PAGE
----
pride and humility

In reality there is perhaps not one of our natural passions so hard to subdue as pride. Disguise it, struggle with it, beat it down, stifle it, mortify it as much as one pleases, it is still alive, and will every now and then peep out and show itself… For even if I could conceive that I had completely overcome it, I should probably be proud of my humility. -Benjamin Franklin

Pride. It’s what we notice first and hate most in other people, but notice last and defend most fiercely in ourselves. Pride is the chief spiritual sin from which all the others come because it dethrones God in our hearts, replacing love of God with love of self, glorification of God with glorification of self. Pride insists on its own way, listens only to voices that affirm what it wants to hear, feels entitled to things from others and God, baulks at submission, gets bored with compassion, loves only when its easy.

Want to get a grip on the nature of pride? Read Matthew chapter 23. In the margins of my Bible I have privately titled this chapter the “anti-pride chapter.” In it, Jesus blasts the pride of the scribes and Pharisees (i.e. the ultra religious people of his day). On the one hand it is a fun chapter to read because Jesus comes across as being so obviously superior to his petty adversaries. On the other hand, reading it is almost painful because of the intensity with which it exposes and condemns my false humility and religiosity, both of which are manifestations of the pride in my heart. There is no escaping it, if you’re honest with yourself. As Mr. Franklin noted, apart from Jesus and submission to him, pride rules our hearts exclusively.

Clothe yourselves, all of you, with humility toward one another, for “God opposes the proud but gives grace to the humble.” Humble yourselves, therefore, under the mighty hand of God so that at the proper time he may exalt you, casting all your anxieties on him, because he cares for you. 1 Peter 5:5-7

The opposite of pride is humility. People often misunderstand humility, confusing it with distortions of the real thing. Humility is not self-deprecation, false modesty, an inferiority-complex, or being a doormat to whoever wants to take advantage. “It is not pretty women trying to believe they are ugly and clever men trying to believe they are fools,” as C. S. Lewis said. Stirring up false humility in this way simply serves to turn a person’s attention back to himself or herself, just in a more subtle way. On the contrary – real humility means, simply, self-forgetfulness.

If you want to see what humility looks like, read Philippians 2:1-11 and John 13:1-20. Note Paul’s wording in Philippians 2:3. He does not say “in humility count yourselves as less significant than others,” but rather, “in humility count others more significant than yourselves.” The focus is outward. Note also the reason for Jesus’ breathtaking humility in John 13:3 – “Jesus, knowing that the Father had given all things into his hands, and that he had come from God and was going back to God, rose from supper…” Jesus acted in humility and love in that instance and in every other because he knew his identity. He knew his relationship with the Father was certain and immovable; therefore he did not need to assert or exalt himself with other people. God was enough for him.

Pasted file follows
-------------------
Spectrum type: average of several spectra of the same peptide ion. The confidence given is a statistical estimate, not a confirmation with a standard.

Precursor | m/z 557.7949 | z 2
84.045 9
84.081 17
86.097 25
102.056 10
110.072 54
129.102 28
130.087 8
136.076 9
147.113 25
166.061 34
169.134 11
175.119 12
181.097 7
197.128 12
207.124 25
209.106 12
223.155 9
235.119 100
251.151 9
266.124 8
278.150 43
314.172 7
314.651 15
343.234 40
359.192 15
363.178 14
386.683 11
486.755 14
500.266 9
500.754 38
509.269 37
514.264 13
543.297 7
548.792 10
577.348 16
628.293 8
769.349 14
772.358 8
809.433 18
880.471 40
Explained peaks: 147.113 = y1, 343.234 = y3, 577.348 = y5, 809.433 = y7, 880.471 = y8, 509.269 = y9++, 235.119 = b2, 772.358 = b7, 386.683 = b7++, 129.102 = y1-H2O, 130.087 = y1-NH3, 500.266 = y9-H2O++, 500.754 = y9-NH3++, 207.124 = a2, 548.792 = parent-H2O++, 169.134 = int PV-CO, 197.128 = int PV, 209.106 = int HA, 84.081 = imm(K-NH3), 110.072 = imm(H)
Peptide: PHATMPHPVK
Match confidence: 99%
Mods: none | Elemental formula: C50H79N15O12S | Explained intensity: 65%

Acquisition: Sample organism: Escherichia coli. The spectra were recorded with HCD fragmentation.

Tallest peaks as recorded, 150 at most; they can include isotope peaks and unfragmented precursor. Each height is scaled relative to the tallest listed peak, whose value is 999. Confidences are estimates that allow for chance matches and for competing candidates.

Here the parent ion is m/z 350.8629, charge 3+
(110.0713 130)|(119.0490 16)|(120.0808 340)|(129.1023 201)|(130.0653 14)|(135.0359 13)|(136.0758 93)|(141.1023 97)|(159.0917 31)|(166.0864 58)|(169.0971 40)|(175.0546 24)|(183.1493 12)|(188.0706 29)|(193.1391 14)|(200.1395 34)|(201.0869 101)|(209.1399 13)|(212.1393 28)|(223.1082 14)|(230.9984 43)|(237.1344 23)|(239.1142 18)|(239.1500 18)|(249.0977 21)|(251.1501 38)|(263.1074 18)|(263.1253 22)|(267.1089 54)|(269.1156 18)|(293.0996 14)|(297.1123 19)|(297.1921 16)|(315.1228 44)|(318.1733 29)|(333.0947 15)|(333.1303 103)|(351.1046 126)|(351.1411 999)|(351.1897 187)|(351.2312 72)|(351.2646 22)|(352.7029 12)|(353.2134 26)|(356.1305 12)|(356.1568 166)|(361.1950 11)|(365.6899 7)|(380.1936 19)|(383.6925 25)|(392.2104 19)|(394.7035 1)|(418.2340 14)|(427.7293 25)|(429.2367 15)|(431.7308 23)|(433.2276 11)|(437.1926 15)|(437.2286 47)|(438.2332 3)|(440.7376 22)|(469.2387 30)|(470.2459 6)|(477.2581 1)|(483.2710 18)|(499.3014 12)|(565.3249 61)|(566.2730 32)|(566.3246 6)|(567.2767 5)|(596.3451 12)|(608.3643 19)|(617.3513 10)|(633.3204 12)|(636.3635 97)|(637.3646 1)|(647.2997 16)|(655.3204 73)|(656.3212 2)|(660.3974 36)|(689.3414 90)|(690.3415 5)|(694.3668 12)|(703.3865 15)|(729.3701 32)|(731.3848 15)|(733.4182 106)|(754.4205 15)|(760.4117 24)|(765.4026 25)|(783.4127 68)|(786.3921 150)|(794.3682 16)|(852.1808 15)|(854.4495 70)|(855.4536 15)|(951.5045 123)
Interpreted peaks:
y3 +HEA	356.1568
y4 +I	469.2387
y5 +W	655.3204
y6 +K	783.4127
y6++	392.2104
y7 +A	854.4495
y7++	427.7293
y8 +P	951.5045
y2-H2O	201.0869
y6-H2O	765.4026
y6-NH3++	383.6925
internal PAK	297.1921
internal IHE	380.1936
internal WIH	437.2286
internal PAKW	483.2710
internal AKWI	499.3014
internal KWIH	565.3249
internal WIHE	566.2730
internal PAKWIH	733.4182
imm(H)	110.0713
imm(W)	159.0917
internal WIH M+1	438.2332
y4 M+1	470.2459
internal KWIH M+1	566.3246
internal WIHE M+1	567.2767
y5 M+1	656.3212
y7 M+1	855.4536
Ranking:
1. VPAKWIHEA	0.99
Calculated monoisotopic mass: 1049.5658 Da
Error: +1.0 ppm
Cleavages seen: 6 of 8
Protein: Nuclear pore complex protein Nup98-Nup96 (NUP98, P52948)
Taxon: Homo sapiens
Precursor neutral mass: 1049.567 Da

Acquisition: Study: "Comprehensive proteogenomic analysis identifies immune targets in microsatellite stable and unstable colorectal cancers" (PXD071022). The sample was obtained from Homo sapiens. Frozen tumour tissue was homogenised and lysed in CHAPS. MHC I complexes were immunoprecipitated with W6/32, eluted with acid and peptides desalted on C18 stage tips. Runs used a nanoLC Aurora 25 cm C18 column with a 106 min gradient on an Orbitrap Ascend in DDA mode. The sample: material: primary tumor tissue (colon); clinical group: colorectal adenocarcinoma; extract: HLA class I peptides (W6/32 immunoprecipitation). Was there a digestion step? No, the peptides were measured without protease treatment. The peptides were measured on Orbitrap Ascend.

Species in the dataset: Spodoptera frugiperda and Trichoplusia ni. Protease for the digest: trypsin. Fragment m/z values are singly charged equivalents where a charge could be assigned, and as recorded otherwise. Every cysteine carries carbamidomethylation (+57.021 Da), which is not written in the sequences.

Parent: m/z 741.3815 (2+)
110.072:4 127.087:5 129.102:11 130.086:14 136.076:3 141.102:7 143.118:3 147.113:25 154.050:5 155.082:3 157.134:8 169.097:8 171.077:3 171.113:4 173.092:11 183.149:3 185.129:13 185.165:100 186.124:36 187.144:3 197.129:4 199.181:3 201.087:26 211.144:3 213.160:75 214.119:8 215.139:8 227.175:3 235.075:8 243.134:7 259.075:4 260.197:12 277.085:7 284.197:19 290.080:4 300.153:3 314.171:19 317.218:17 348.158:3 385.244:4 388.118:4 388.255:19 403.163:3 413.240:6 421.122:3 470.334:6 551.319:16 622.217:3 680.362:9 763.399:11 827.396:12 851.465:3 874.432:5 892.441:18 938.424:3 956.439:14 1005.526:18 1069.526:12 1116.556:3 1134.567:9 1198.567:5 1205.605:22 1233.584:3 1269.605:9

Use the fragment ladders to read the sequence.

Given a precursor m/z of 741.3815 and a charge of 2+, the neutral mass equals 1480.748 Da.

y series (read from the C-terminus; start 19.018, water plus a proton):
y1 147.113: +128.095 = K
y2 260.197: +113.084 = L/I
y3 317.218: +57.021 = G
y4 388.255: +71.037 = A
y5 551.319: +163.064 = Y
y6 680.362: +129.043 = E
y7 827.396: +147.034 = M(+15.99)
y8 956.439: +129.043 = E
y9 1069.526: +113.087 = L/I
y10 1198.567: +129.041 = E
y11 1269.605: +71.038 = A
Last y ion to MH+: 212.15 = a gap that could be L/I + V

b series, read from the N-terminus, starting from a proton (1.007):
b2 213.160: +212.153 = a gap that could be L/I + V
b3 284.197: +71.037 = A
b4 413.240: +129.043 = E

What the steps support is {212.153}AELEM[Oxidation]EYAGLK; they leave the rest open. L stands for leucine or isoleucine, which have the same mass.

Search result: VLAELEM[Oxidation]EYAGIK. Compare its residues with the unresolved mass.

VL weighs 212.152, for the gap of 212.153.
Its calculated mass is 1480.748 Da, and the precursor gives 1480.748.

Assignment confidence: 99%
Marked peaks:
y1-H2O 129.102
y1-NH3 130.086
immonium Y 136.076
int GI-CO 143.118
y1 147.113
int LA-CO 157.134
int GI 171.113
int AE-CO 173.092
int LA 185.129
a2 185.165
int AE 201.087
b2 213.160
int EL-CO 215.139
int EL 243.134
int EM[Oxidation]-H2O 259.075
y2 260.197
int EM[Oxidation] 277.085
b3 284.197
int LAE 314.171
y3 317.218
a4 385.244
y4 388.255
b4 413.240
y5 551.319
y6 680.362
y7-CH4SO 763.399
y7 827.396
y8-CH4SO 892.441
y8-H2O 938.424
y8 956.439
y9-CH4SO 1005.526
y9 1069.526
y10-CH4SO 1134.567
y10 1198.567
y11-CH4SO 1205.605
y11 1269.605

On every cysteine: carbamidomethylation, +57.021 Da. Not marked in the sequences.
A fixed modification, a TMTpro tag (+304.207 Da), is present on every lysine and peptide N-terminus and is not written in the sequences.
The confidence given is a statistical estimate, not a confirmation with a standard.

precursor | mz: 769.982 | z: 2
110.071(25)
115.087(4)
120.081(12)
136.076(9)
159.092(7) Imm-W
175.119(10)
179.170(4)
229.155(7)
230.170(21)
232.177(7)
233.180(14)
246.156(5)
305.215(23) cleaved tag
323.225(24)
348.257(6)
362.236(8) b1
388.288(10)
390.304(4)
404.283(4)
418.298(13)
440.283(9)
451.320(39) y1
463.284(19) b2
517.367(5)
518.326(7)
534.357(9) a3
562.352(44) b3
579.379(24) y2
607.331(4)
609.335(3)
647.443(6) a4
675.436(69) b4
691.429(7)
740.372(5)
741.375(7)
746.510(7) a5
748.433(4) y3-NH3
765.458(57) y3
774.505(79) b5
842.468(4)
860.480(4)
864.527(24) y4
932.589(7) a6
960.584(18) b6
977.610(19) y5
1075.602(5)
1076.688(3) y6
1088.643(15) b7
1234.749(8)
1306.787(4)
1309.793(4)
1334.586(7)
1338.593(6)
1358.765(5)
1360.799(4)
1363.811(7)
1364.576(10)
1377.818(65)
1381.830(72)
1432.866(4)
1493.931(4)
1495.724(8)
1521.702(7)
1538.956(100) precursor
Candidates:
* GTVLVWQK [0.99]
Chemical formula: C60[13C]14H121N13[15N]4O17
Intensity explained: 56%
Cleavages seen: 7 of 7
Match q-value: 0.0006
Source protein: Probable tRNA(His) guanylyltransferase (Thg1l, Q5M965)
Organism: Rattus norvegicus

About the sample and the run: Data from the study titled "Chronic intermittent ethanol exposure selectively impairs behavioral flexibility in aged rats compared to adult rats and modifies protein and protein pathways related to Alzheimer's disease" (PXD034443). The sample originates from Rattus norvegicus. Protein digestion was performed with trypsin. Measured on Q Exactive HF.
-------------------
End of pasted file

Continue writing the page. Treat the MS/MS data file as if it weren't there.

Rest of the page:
The same is true of us when we as Christians recognize who we are. We know, first, that we did not create ourselves; all our talents and abilities are gifts from God. Second, we know we are sinners who do not go a day without needing forgiveness. We know, third, that Jesus’ life, death, and resurrection are completely sufficient for saving us and there is nothing we can add or take away. When this head-knowledge begins to creep into our hearts, lives change. Real, healthy humility begins to take root.

Even in secular estimation, Jesus was a man of amazing humility. It did not make him passive or fearful – he spoke the truth boldly. He also served, boldly and constantly, outcasts and lawbreakers. His humility expressed itself in tangible acts of love and generosity. He did not live for the attention and praise of other people, but only for the pleasure and glory of God and for the joy of serving his Father.

It sounds backward, but God is good to let us fail or suffer if genuine humility results. It is so beautiful, and so free, to live humbly. In a life of humility there is freedom from those gnawing desires for attention, success, admiration, or whatever else, that make our lives so unnecessarily miserable and so perpetually sinful. There is frank and honest joy in the good things in life, whether or not we get the credit, and sadness in the sad things in life, whether or not they directly affect us. There is unobstructed worship of the King and love for people – and people always notice when they are being loved without an agenda, served without needing to be thanked. Humble love is so distinctively beautiful, and so incredibly rare, that it is impossible to fake.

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